So, at first I believed the main point behind my workshops was the information I shared with the participants. In time I began to realize that what I had to say was not as important as the way the audience felt towards me. Much of this had to do with what the leader that employed me said to their staff in preparation of my first visit. Beyond initial introduction and exposure, and this mostly from the leader, what made the important difference was the staff’s personal perception of me and this took time and was uniquely individual. Not understanding this at the beginning of my consultant work meant that I depended most on the material I presented. It did not take long for me to realize that people needed to feel safe and that they felt their comments were welcome.
I sought this, but also recognized that participation would take time. It was also apparent there was always a few that would risk being open and direct with their questions or observations. These few had no problem expressing their opinions and often how they felt about issues I may have brought up. Dealing with feelings is important and I invited the sharing of what they felt. The expression of “this is what I heard or read” is far less important than getting one to express what they felt because it is feelings that influence behavior. Also, agreement with what I said was not a condition of our dialogue. I made this apparent and obvious whenever possible.
Being authentic and authoritative whenever I would refer to any of my resources was important, but so is listening to and my respect for what staff had to say whether through personal experience or what they heard or read. I did my best to not judge what people said whether in agreement or not. Participation is what I sought.
As I write above it was usually only a few participants that openly shared their thoughts and feelings without my pushing and pulling words from them. It took time, but these few always seemed to have enough influence to bring others into the conversation. Also, I did not question why most people remain silent for as long as they do. As I have commented in past papers this reluctance to express ones self begins around the “kitchen table” and remain a possible problem even into adulthood. In any case, and certainly with the help of those that spoke out freely, the non-communicators would begin to drop their guard and join in. I learned that being open, sharing thoughts and feelings is difficult for many, but that speaking out is a “freeing experience.” Everyone has something to say, something to contribute and in the right environment, given the support, will overcome their past and scar tissue and will speak out.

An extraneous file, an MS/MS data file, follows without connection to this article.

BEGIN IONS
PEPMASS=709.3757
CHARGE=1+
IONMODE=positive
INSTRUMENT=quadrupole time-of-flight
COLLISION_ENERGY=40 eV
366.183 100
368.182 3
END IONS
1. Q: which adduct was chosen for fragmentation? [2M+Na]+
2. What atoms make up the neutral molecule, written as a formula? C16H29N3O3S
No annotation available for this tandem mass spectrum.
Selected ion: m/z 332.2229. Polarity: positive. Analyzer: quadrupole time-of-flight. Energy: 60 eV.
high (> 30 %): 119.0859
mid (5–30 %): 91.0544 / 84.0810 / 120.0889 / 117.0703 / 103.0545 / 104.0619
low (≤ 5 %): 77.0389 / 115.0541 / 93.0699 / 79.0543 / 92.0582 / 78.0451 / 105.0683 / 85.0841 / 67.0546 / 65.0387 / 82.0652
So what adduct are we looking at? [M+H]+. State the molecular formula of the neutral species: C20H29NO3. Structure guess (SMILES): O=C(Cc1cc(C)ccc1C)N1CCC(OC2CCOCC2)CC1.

As individuals moved towards openness, courage to be self and taking on greater responsibilities the major credit must go to the leader and the leader’s willingness to grow from traditional hierarchy and top down communication to one that empowers others. Leaders began to understand the weight of their power on the behavior of their staff and instead of using and abusing others they began to listen, understand, welcome candor and actually enjoy dialogue with their staff for (perhaps) the first time.
Bluntly, what was monologue between a boss and an employee became dialogue between equals. The experience became fulfilling to the point that being at work meant being with family. What was “my problem” became “our” problem and so much easier to deal with Sy
As family I belong—-I am heard and mostly understood——I am me, you, you.